Critical Play – Among US

Among Us is “a party game of teamwork and betrayal” made by Innersloth games, and it can be found on just about every platform with a screen. In my opinion the target audience is quite broad, maybe 8-40 year olds, skewing heavily towards the younger demographics.

Notable Elements of the Game

Players: team competition between the crewmates and the imposters, with the possibility of having only one imposter, which effectively turns into unilateral competition.

Objectives: For crewmates, the primary objective is outwit to find who the imposter is, and the secondary objective is “rescue” because they can also win by finishing all the tasks before the imposter kills all the crewmates. For imposters, the primary objective is “capture” because they need to kill all the crewmates, and their secondary objective is outwit to hide their identity and throw other crewmates under the bus.

Rules and procedures: Crewmates move around the ship completing tasks until a dead body is found or an emergency meeting is called, at which time the survivors meet and decide on a player to eject. Imposters kill crewmates (their kill ability has a cooldown) and try to stay undetected. Here are some additional rules and procedures that I thought were particularly interesting:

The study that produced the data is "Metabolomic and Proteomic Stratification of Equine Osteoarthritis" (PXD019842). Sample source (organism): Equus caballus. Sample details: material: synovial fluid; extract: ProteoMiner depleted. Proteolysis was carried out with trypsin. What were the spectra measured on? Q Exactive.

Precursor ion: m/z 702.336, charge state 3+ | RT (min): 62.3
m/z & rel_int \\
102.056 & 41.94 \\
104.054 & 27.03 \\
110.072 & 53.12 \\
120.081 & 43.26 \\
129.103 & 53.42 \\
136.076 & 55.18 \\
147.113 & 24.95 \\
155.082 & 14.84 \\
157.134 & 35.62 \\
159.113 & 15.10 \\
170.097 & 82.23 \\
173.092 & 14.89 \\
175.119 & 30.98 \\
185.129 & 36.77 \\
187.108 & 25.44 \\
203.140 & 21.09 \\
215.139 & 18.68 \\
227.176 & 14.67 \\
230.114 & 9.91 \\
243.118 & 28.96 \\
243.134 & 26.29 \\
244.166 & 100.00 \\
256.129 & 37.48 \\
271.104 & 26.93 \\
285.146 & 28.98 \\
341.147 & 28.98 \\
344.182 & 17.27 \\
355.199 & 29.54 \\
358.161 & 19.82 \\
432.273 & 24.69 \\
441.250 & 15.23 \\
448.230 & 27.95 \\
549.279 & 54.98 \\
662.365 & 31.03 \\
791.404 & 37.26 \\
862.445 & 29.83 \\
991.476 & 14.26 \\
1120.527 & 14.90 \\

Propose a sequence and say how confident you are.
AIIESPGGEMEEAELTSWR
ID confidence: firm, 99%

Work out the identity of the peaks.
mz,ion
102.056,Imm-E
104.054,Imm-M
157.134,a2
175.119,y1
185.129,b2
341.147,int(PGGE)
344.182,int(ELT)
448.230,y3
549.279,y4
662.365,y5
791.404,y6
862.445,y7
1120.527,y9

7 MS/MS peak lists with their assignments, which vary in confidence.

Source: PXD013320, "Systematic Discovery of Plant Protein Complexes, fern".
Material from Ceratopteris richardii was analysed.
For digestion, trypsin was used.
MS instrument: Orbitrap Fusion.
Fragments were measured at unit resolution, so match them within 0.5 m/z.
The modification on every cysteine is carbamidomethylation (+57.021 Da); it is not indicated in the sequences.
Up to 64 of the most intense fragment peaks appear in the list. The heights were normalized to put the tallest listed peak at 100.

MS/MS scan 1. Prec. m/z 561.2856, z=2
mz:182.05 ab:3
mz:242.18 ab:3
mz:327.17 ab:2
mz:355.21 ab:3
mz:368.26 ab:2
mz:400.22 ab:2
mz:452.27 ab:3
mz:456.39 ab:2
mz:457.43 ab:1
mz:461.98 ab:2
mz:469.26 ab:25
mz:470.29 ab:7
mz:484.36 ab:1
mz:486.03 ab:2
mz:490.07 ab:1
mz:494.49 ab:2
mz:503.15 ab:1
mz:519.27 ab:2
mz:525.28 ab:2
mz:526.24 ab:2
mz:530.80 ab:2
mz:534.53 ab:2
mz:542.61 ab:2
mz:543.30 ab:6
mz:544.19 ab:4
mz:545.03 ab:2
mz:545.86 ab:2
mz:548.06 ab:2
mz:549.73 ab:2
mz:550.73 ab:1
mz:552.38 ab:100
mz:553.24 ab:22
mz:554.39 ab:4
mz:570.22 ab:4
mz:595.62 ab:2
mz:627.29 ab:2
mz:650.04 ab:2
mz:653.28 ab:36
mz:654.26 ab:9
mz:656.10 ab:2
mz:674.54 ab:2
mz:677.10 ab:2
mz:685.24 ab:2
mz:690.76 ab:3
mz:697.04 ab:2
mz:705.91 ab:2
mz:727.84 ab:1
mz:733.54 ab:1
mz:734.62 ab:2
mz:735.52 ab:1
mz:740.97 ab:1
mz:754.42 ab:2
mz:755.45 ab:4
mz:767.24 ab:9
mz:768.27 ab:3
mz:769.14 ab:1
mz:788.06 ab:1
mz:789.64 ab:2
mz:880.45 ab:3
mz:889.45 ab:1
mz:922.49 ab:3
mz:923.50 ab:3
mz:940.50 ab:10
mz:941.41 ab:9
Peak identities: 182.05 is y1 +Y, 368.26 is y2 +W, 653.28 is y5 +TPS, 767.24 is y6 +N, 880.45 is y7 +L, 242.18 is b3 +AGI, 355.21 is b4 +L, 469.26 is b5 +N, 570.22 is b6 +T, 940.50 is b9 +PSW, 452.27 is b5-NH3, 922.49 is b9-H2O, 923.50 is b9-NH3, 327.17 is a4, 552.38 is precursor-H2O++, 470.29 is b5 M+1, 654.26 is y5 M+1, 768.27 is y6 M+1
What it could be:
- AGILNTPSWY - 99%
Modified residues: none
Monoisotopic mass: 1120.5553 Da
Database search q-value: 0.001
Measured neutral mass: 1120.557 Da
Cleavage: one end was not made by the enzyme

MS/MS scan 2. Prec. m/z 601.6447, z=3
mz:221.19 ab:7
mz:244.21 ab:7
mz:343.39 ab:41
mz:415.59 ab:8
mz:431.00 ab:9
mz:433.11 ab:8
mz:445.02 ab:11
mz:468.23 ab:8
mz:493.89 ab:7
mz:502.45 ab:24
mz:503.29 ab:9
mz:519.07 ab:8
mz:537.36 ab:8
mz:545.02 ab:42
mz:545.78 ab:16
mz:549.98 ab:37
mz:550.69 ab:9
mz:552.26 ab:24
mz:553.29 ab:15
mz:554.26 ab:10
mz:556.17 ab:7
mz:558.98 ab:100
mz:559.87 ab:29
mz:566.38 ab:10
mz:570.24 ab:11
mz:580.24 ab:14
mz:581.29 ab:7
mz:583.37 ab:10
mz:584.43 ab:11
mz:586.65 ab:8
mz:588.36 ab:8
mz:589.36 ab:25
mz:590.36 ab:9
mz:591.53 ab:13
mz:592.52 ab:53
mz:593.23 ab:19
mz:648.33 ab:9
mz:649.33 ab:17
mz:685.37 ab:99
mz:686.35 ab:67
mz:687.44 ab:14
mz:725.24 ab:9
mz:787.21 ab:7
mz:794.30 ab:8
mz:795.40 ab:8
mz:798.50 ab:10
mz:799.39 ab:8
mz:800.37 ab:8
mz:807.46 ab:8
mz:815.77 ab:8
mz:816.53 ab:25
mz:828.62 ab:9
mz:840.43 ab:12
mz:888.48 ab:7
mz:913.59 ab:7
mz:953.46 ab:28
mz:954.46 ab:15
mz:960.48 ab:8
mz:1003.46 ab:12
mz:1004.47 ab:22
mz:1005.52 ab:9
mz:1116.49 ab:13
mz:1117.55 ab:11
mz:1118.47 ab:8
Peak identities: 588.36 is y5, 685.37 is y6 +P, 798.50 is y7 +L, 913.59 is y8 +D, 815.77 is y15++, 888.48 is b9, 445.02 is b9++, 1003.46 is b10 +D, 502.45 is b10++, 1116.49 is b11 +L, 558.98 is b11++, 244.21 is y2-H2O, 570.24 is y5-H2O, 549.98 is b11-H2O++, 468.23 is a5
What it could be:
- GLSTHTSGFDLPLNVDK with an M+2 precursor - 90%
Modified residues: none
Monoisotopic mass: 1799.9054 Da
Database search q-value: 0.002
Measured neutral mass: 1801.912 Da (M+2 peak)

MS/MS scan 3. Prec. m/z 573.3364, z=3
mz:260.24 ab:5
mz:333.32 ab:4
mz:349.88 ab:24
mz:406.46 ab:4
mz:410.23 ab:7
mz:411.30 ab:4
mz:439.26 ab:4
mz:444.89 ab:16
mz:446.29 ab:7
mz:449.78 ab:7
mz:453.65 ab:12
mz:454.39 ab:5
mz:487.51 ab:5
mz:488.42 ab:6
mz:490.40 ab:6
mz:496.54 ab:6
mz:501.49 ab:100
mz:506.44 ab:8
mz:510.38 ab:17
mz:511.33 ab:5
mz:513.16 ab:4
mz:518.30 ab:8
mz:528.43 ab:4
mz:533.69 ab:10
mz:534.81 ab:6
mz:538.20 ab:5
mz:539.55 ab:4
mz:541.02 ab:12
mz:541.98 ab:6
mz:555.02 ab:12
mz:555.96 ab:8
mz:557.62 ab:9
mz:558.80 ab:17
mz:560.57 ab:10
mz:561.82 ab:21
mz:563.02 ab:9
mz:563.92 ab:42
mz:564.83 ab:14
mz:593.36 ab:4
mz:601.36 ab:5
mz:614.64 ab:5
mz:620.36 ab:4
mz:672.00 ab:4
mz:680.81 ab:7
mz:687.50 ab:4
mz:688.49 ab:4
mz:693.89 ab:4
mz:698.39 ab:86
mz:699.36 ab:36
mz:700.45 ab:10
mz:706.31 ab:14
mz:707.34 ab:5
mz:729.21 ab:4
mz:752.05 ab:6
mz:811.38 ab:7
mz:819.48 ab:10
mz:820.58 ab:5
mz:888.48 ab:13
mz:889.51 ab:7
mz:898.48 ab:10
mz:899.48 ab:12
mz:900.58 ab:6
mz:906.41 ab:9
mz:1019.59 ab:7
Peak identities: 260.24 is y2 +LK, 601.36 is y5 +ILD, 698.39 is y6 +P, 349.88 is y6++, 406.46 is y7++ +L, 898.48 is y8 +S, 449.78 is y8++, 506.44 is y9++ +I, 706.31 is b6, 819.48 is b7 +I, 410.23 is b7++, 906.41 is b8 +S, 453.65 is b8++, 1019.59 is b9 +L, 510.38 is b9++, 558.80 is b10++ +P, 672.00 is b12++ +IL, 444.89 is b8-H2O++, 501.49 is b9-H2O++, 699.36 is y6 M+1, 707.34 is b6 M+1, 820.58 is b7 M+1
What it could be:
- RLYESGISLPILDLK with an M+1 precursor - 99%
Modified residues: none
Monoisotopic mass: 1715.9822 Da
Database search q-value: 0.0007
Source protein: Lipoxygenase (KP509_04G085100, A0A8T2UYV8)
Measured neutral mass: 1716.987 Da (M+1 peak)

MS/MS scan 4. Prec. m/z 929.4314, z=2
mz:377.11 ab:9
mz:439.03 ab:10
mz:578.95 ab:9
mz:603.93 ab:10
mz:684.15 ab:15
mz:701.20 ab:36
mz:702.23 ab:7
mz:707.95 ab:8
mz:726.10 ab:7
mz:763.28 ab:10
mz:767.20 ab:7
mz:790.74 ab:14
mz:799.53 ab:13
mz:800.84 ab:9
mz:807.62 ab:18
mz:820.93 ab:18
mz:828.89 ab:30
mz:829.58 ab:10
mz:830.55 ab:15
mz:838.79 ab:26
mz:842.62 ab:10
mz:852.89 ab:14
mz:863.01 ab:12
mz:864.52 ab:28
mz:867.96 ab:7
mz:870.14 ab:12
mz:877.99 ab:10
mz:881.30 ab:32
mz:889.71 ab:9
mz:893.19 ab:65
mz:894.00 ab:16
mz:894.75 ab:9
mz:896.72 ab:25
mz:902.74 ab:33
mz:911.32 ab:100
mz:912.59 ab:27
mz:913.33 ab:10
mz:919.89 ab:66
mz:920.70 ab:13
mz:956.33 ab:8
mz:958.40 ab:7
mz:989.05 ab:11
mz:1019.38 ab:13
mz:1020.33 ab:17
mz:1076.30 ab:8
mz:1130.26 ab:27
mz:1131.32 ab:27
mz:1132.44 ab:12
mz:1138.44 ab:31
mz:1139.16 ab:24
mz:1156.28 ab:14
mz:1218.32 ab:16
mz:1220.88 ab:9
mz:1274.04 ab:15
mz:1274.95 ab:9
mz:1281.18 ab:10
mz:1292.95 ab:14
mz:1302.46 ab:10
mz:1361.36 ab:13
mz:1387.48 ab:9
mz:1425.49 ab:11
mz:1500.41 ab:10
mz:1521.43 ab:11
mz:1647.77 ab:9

• Anyone can report a dead body. At first, our player group would always trust the person who reported the body, as imposters would usually commit a murder and get as far away as possible. But then one imposter started reporting his own kills and won by confusing everyone else. I thought this provided some interesting strategic options for imposters.
  • Dead crewmates turn into angels who can fly around giving temporary shields to living crewmates that prevent them from being killed. As we discussed in class, an important element of any party game is how to keep the players who are “out of the game” engaged, and I thought having angels is a brilliant method of achieving that.
  • One crewmate is randomly chosen as scientist, who has the ability to see who’s dead/alive at any time during the game. This is really useful information especially since we only had 6 players, so it took a really long time for dead bodies to be discovered sometimes, allowing the imposter to commit murders unopposed. However, calling an emergency meeting revealing that you are the scientist quickly puts a target on your back, and choosing when/how to reveal this information is interesting gameplay.

  • An emergency meeting can be called at anytime. This is quite different from traditional social deduction games like Mafia, where such procedures do not exist. Calling an emergency meeting as a crewmate can give you more time for discussion, save crew mates from being murdered, and save the group in otherwise impossible situations (e.g. two crewmates and an imposter left. The crewmates know as soon as the imposter’s kill is off-cooldown, they will lose the game). While imposters can call emergency meetings to prevent the location of bodies from being discovered. Again, this mechanic adds a lot of depth to the gameplay.
  • Imposters can also sabotage the ship by locking doors that required time to reopen or creating time-sensitive emergencies that must be fixed, and they can also use vents to teleport around the ship. This allows imposters to have more agency and be more active in killing the crewmates, as they can use these tools to create opportunities rather than just walking around hoping to catch a crewmate alone.

How it compares to other games in the genre + types of fun